Jae-Yong Lee, a Korean 3D fashion specialist who studied fashion in Japan, taught at his alma mater, and then launched VGlab, a company that uses 3DCG to support apparel brands in improving DX and creating digital content, talked about how he started his business and the differences between Japan and Korea.
I am from South Korea. I came to Japan shortly before the Great East Japan Earthquake in 2011. I enrolled in the Advanced Fashion Course at Bunka Fashion College in Tokyo and began studying dressmaking there.
After graduating from Bunka Fashion College, I became a teacher and taught students there. I taught mainly how to make clothes, how to draw patterns, and paper patterns. After working there for about 5 years, I resigned and moved to VRC Corporation, which manufactures 3D scanners. At that company, I was in charge of a new business for apparel and developed a virtual try-on system that allowed scanned 3D avatars to try on clothes. After that, I left the company and decided to launch VGlab.
We have a tool called CLO3D that enables cross-simulation of clothes, and we use this tool and Marvelous Designer as well as 3DCG to support apparel brands to improve their DX and create digital contents.
To name a few of the major projects we have participated in, we have been supporting the preparation of ANREALAGE's collection for many years. We join their project from the planning stage, using 3DCG to create 3D samples and digital content for promotional purposes.
To explain in detail, we had to repeatedly check the design by drawing a pattern and then making a sample from it in the past. But this process was costly in terms of materials, labor, time, and space with lots of wastes.
3D allows the process of making clothing samples to proceed in a very realistic manner, making manufacturing more efficient. Also, you can sew in 3D before applying materials and take pictures. The 3D sample data designed at the planning stage can also be used for promotional videos.
The company I mentioned earlier, ANREALAGE, asked us if we could create samples of their clothes in 3D when the Covid pandemic started. We have been supporting the designer Mr. Morinaga under his tight schedule for the collection, always keeping in mind to materialize his ideas and images in a short period of time.
Actually, I was not very interested in clothes before coming to Japan. I had just been discharged from the military and was thinking what I should do for a living every day and concluded that I should gain some skills. I did some research and found that Bunka Fashion College in Tokyo teaches dressmaking from the scratch, so I enrolled in the school.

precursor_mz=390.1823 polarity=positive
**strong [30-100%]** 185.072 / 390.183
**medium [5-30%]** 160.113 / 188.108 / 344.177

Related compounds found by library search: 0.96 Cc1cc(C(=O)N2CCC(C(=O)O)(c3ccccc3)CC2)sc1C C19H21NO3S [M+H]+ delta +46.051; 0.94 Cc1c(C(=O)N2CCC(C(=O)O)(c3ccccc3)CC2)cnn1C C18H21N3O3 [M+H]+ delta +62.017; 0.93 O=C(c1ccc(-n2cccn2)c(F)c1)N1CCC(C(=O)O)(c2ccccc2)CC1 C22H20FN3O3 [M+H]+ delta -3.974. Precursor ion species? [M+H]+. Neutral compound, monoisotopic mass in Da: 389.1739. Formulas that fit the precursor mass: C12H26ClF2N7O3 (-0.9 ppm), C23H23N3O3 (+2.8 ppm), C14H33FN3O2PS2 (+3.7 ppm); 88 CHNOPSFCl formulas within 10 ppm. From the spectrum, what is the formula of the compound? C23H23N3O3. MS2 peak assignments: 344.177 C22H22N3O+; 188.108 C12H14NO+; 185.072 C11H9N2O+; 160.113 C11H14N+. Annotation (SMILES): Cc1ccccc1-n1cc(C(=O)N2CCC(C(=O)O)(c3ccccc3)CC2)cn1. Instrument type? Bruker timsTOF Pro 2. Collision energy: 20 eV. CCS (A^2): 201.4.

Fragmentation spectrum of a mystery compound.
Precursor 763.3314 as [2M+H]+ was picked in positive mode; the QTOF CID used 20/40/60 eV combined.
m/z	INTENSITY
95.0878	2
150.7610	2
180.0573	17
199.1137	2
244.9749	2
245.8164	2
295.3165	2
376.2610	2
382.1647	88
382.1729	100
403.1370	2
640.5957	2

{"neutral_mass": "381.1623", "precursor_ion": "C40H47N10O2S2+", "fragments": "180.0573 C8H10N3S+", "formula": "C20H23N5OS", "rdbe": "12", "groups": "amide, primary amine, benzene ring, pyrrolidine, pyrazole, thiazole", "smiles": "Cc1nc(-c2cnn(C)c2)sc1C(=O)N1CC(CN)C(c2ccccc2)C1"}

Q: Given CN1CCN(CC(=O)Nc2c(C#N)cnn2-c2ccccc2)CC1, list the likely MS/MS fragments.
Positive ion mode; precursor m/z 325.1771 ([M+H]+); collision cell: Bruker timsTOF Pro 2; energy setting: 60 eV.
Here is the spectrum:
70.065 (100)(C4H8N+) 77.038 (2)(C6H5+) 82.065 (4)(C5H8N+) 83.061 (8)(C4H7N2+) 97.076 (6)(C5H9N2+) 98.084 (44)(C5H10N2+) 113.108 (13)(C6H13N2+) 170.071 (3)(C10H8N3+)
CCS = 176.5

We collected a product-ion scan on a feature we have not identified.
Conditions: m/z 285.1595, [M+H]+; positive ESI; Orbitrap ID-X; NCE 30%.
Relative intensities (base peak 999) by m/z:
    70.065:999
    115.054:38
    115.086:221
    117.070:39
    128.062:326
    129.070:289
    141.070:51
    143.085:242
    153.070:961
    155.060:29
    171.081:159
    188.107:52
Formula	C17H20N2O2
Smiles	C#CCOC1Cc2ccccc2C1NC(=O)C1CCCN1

There are universities that offer specialized knowledge, but they are few. Also, I thought it would be better to go abroad for fashion at the time, and Japan was close by. I majored in Japanese studies at university, so I was originally interested in Japan.
I loved Japanese culture and watched Japanese anime and dramas. But at the time, there was not much cultural exchange between Japan and Korea. And I spent most of my time goofing around during the study. To be honest, I could hardly speak Japanese when I came to Japan (laugh).
Actually, my family runs a textile company. They don't have a factory, but they run a planning company that makes fabrics.
So, I chose Bunka Fashion College partly because it is related to my family, but also because I had come all the way to Japan and wanted to work in Japan at least once. Of course, I was job hunting, but it was difficult for foreigners to get hired at the time.
At the time, there were no international teachers at the school, but my homeroom teacher happened to show me a flyer for a teaching position. So, I applied anyway, and I was accepted. I have been staying in Japan ever since.
For now, we have only in Japan. Actually, what we are doing has been done in Korea for quite some time. The software we use was also developed in Korea, and we would like to work with Korea someday.
I have the impression that the cost of manufacturing in South Korea is relatively lower than in Japan, and that the speed of manufacturing is higher in order to keep up with the rapidly changing trends.
Clothing manufacturing costs are higher in Japan than in other countries, but I feel that there is a high level of craftsmanship. In a word, it can be summed up as “detailed.”
Also, most of the people who try to do what I am doing in Japan are rather technical like pattern makers. But in other countries, they include more creative people such as designers, who use this tool to check their designs on the spot. It seems that this is a strong trend in other countries right now and I think the reason for this difference is that Japan has a strong culture of craftsmanship.
I have the impression that they are not so different. Japan, South Korea and other parts of Asia share the same strict hierarchical relationships, and I don't think there is a big difference in the way of working. However, I think Japan is superior in terms of attention to details. My impression is that many people in South Korea emphasize speed and efficiency.
Japanese is a must. I think you can build a network and community from there, and you will gain more experiences.
VGlab : https://www.vglab.jp/